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Reducing Driver Fatigue: New Hours-of Service Now in Effect

In what can only be described as a very positive step in the right direction, new hours-of service guidelines for truck drivers came into effect at the start of this month. Issued by the US Department of Transportation, these new federal regulations are aimed at increasing road safety by reducing driver fatigue among professional truck drivers.

New Regulations Coming into Effect

The US DOT issued new guidelines back in December 2011, giving trucking companies 18 months to adopt new hours-of-service. These important safety regulations now limit the average workweek for truck drivers to 70 hours. The goal of the regulations is to ensure that truck drivers have sufficient rest to operate their vehicles in a safe way.

The Numbers of Reducing Driver Fatigue

According to the US DOT, only the most intense of work schedules will be effected by this new law; more than 85% of truck drivers will not be impacted by these changes. This statistic is hugely important: it makes it very clear than only those truck drivers and trucking companies that disregard safety standards in the selfish and greedy pursuit of money will fall afoul of these new regulations.

The FMCSA Administrator, Anne S. Ferro, issued a statement concerning the new regulations:

"These fatigue-fighting rule for truck drivers were carefully crafted based on years of scientific research and unprecedented stakeholder outrarch. The result is a fair and balanced approach that will result in an estimated $280 milion in saveing from fewer large truck crashes and $470 million in savings from improved driver health. Most importantly, it will save lives."

From what Ms. Ferro has said, it's clear that reducing driver fatigue is a win-win for everyone: truck drivers, trucking companies, emergency responders and of course, the motoring public.

The new rules, issued by the DOT’s Federal Motor Carrier Safety Administration (FMSCA), are as follows:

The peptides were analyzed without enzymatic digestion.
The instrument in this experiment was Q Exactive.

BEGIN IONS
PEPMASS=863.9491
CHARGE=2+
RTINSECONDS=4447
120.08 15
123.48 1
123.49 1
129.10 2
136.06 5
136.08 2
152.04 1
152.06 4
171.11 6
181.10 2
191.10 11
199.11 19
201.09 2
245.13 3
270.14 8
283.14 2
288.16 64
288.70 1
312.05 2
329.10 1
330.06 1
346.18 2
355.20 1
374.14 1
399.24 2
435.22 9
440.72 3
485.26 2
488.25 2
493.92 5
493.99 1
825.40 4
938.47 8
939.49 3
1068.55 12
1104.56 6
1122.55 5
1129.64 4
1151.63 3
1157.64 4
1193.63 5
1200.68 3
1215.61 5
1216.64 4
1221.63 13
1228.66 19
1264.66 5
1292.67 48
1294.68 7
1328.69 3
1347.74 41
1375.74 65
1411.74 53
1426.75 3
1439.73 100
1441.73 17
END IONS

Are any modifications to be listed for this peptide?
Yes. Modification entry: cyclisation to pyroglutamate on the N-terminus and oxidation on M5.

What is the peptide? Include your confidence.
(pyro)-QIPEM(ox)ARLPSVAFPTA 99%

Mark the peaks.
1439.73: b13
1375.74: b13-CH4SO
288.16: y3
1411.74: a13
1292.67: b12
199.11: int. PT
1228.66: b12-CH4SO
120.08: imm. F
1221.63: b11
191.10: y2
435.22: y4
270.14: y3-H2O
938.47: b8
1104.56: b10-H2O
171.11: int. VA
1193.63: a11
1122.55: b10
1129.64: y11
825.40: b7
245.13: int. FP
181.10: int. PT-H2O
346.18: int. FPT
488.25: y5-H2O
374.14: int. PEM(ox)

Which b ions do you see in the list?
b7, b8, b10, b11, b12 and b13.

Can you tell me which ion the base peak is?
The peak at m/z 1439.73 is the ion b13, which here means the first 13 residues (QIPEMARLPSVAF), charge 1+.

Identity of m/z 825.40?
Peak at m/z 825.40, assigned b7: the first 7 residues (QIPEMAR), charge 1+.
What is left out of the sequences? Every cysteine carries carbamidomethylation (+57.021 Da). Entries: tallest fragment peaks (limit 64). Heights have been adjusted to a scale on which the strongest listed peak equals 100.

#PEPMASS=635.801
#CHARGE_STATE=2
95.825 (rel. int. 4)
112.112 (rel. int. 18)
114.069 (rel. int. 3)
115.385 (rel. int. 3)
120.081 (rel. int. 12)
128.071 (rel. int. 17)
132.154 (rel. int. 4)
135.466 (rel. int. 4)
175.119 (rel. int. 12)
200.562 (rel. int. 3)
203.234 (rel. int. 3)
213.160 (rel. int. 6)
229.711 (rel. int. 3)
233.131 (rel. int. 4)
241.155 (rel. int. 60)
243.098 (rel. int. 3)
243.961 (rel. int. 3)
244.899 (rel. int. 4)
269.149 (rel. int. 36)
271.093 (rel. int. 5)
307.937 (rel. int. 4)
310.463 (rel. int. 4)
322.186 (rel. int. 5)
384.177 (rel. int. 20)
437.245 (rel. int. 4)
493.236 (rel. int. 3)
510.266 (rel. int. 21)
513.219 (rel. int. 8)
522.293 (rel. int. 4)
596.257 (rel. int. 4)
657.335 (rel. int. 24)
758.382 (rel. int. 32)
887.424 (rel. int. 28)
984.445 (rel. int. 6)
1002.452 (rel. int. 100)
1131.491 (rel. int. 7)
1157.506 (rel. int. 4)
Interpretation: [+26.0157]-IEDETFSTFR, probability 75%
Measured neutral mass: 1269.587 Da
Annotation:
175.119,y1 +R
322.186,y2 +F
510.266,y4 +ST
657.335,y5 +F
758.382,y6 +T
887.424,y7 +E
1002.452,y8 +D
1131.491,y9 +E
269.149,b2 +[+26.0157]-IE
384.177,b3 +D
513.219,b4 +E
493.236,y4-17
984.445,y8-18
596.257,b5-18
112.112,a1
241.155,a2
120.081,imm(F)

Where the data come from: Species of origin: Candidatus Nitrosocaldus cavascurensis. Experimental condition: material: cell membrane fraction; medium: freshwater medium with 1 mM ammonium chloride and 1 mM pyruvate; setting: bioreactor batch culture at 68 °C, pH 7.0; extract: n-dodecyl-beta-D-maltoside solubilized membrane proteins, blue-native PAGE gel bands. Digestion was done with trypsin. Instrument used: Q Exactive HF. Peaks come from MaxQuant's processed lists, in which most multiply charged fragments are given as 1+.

• Limits the maximum average workweek for truck drivers to 70 hours, a decrease from the previous maximum of 82 hours;
  • Allows truck drivers who reach the maximum 70 hours of driving within a week to resume is they rest for 34 consecutive hours, including at least two nights when their body clock demands sleep the most – from 1:00 am to 5:00 am, and;
  • Requires truck drivers to take a 30-minute break during the first eight hours of a shift.

This new rule keeps the existing 11-hour daily driving limit and 14-hour workday.

Let’s hope that truck drivers and trucking companies embrace the spirit of these new regulations, supporting the measures for reducing driver fatigue. Safe roads and highways will be a great benefit to us all.

A Very Real Problem

The tragic case of Illinois State Trooper James Sauter is an all too vivid example of the dangers of operating beyond the regulated hours of service. Federal investigators have recently determined that the truck driver in that crash had been working for more than 14 hours when he crashed into and killed Trooper Sauter.

Let’s hope that truck drivers and trucking companies embrace the spirit of these new regulations, supporting the measures for reducing driver fatigue. Safe roads and highways will be a great benefit to us all.

The FMCSA’s full press release is online at http://fmcsa.dot.gov/about/news/news-releases/2013/fmcsa-40-13.aspx.